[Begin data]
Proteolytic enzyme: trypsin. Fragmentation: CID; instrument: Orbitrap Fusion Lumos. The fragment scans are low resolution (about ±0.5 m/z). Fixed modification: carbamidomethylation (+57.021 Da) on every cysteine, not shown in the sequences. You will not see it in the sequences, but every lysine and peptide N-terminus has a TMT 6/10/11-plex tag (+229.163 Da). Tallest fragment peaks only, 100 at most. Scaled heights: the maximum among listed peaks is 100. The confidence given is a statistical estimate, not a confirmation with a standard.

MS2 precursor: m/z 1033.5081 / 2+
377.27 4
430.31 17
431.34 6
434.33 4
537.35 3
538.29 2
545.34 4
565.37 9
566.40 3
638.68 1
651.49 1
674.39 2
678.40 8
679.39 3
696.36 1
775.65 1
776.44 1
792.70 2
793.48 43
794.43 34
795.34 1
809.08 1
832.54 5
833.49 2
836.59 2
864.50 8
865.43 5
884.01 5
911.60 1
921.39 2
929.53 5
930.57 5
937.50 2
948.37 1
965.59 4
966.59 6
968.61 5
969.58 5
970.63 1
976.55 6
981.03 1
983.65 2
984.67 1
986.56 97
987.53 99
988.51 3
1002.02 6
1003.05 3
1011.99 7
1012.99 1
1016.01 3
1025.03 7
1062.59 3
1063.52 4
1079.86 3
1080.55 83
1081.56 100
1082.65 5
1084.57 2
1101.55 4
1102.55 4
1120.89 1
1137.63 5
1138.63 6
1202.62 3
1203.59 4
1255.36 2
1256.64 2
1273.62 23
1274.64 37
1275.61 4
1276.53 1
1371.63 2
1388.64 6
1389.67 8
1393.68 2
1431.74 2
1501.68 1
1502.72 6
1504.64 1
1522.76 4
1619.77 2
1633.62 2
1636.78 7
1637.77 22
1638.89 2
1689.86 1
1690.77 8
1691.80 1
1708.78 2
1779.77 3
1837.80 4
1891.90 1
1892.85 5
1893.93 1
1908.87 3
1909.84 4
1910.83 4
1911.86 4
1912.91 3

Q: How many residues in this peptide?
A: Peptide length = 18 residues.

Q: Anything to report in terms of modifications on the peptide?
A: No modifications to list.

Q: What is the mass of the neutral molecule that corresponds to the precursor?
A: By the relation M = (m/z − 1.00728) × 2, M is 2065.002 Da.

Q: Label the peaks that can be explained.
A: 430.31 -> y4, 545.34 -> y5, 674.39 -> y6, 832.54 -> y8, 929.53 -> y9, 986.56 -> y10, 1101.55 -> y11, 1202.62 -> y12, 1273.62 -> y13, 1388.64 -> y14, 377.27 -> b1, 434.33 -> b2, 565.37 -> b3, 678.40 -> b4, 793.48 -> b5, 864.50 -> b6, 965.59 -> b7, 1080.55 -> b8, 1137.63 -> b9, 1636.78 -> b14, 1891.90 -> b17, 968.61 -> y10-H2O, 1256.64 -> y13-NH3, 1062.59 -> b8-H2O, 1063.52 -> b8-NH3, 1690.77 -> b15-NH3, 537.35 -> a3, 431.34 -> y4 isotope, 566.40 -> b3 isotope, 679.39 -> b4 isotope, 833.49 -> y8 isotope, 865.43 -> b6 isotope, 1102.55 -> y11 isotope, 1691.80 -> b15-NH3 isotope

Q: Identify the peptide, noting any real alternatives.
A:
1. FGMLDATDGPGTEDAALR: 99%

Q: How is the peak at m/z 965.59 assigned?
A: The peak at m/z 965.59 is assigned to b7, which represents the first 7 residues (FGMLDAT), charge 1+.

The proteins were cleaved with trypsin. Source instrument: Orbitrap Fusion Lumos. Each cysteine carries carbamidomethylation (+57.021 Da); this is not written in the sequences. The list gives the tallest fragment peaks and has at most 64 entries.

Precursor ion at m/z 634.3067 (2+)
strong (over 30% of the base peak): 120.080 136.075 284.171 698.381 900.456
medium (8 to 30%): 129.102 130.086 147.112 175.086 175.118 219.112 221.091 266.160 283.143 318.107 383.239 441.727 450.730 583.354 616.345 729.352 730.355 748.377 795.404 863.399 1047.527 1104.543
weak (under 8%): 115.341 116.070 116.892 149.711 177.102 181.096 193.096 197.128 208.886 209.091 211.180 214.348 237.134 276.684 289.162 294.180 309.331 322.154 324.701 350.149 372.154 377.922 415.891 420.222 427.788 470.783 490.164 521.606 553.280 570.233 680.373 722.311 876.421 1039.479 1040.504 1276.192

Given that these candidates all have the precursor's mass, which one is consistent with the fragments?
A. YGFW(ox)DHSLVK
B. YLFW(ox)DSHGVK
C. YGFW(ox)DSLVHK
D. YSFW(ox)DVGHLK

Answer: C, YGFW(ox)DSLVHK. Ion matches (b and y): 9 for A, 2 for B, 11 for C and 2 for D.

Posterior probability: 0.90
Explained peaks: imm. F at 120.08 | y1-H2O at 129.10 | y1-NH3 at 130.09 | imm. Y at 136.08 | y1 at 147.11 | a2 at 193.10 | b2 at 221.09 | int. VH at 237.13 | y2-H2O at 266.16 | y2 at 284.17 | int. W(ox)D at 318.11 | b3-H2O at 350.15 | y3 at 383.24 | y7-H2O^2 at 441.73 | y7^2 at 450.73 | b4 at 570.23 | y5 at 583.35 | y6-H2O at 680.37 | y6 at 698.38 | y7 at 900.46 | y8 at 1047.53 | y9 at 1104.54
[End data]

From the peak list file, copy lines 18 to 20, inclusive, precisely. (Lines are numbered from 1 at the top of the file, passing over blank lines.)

775.65 1
776.44 1
792.70 2